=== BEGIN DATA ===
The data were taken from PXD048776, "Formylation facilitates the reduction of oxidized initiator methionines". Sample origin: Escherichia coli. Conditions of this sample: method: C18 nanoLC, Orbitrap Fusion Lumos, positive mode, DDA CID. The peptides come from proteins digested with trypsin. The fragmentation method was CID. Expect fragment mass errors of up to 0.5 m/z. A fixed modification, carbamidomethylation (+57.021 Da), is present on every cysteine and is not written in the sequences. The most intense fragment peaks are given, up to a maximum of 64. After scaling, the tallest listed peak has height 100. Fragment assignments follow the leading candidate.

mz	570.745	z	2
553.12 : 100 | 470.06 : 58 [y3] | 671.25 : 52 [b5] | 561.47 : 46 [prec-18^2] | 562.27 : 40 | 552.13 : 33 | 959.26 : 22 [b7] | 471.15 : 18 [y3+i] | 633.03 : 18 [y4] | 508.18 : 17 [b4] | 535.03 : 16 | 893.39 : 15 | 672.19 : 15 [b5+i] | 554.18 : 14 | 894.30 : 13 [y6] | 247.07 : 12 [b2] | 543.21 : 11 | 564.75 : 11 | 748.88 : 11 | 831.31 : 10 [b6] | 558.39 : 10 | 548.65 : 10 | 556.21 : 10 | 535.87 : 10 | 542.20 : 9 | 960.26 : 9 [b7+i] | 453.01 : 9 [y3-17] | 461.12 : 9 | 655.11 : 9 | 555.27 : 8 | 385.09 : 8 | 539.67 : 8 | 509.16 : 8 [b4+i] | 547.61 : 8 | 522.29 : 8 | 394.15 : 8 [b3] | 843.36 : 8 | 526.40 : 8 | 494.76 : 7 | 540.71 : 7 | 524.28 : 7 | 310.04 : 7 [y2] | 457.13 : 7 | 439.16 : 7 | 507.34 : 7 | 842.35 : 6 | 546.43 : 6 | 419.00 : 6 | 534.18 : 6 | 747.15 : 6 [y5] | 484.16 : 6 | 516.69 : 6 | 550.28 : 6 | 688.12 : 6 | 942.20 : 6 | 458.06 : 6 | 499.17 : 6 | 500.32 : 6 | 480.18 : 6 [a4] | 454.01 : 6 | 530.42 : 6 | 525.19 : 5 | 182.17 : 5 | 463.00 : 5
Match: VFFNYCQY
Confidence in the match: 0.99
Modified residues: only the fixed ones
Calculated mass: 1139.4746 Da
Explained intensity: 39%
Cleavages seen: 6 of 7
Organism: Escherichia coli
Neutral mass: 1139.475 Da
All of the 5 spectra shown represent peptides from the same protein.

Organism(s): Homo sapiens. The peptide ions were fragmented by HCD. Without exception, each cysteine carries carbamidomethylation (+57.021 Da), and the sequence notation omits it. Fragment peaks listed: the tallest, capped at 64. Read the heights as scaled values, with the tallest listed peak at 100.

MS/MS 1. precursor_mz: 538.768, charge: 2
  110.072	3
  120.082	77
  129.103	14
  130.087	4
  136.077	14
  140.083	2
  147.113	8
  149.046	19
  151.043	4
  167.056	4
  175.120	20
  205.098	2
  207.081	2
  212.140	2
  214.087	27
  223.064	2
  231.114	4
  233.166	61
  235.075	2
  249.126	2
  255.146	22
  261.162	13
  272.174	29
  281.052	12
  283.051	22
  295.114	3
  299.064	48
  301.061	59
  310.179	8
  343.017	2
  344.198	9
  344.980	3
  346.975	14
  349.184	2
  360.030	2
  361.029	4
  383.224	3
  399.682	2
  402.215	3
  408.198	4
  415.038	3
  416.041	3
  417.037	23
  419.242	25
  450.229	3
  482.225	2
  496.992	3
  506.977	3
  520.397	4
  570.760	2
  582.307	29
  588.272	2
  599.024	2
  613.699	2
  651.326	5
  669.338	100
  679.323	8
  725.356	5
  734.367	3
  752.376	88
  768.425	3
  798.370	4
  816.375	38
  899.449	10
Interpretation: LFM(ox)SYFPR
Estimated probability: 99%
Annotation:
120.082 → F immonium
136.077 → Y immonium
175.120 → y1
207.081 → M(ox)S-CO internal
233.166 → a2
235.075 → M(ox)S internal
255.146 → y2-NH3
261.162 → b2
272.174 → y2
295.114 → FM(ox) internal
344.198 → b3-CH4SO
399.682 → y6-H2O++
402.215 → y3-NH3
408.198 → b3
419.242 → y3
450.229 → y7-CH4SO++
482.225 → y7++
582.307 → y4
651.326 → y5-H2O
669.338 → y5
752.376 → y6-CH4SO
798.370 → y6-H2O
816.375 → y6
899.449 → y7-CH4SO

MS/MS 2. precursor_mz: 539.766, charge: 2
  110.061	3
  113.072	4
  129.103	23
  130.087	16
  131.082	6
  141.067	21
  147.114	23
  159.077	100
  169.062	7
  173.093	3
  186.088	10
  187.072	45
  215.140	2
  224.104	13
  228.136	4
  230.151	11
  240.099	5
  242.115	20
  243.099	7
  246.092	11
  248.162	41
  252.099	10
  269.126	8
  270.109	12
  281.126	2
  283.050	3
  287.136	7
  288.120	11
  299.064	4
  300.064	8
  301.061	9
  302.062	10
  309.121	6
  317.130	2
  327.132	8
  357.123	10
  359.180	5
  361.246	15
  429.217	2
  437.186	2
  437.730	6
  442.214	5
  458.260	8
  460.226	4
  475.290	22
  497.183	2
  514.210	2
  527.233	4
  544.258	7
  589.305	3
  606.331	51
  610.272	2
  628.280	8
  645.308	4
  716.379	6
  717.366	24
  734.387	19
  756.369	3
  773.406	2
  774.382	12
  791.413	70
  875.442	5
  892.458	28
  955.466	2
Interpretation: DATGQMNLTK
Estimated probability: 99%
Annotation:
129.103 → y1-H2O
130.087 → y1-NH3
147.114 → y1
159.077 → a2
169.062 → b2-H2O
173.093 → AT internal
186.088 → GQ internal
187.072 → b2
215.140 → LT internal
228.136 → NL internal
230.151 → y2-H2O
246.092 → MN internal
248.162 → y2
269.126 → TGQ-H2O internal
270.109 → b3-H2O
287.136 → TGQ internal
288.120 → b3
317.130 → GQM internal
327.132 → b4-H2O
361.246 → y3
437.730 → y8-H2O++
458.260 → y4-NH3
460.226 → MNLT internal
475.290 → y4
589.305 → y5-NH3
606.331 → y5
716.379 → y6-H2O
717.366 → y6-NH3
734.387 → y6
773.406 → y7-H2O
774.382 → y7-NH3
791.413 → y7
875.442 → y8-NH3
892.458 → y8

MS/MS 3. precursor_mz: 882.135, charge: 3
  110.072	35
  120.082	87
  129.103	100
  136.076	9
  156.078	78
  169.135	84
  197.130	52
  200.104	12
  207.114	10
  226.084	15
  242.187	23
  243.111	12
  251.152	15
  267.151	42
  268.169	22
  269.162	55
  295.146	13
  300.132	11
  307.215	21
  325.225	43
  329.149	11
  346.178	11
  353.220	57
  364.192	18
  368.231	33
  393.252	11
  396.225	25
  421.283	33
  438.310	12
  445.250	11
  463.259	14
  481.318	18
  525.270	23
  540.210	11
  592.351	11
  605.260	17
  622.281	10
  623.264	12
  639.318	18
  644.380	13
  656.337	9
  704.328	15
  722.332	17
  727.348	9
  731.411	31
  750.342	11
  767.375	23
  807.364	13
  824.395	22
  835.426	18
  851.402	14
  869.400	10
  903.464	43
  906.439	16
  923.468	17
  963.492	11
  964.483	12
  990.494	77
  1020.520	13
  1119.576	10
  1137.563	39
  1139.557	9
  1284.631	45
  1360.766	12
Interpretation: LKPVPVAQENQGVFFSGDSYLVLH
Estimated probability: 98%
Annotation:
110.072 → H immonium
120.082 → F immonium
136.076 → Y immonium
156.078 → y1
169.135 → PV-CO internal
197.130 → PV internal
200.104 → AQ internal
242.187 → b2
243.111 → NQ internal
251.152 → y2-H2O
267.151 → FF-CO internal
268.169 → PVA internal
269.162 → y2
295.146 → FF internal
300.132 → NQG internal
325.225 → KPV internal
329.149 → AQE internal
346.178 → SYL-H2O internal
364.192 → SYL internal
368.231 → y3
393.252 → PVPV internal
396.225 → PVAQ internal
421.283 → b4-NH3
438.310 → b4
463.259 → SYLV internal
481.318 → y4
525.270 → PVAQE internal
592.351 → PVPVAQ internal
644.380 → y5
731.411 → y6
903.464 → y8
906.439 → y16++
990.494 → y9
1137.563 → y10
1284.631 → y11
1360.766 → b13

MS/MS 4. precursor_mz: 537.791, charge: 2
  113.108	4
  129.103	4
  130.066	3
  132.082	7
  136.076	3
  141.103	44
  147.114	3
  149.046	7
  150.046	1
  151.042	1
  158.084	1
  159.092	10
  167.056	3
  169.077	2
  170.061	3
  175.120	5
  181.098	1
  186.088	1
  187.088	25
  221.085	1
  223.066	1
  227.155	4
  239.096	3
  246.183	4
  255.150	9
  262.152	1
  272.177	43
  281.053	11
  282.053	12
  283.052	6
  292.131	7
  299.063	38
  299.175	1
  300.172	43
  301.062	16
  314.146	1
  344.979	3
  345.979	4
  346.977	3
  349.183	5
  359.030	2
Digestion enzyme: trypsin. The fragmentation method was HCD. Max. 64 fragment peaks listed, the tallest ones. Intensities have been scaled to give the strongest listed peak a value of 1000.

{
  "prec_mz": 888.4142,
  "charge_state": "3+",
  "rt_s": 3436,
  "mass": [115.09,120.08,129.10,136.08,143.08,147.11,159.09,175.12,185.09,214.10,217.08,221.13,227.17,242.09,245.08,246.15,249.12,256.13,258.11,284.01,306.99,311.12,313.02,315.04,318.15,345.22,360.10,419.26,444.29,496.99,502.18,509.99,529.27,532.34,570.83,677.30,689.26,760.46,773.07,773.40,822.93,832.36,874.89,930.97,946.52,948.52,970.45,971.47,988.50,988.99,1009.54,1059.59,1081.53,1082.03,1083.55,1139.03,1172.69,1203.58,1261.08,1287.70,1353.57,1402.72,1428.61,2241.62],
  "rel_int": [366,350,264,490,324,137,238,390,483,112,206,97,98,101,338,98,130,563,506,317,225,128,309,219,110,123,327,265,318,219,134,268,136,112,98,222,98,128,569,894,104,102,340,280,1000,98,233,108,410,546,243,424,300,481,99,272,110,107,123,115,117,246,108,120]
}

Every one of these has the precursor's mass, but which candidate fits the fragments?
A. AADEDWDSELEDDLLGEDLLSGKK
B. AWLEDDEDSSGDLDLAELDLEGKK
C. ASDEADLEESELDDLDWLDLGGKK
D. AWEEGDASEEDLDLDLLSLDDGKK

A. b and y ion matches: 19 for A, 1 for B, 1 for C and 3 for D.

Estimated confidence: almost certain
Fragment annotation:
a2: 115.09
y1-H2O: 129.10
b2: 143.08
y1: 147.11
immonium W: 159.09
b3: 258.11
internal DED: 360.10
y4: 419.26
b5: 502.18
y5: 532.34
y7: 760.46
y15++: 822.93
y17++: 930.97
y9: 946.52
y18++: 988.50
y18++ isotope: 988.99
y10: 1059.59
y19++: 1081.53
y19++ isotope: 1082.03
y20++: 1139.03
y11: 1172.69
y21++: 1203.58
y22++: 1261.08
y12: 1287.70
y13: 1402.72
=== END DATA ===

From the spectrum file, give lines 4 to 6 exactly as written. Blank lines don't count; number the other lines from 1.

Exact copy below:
Match: VFFNYCQY
Confidence in the match: 0.99
Modified residues: only the fixed ones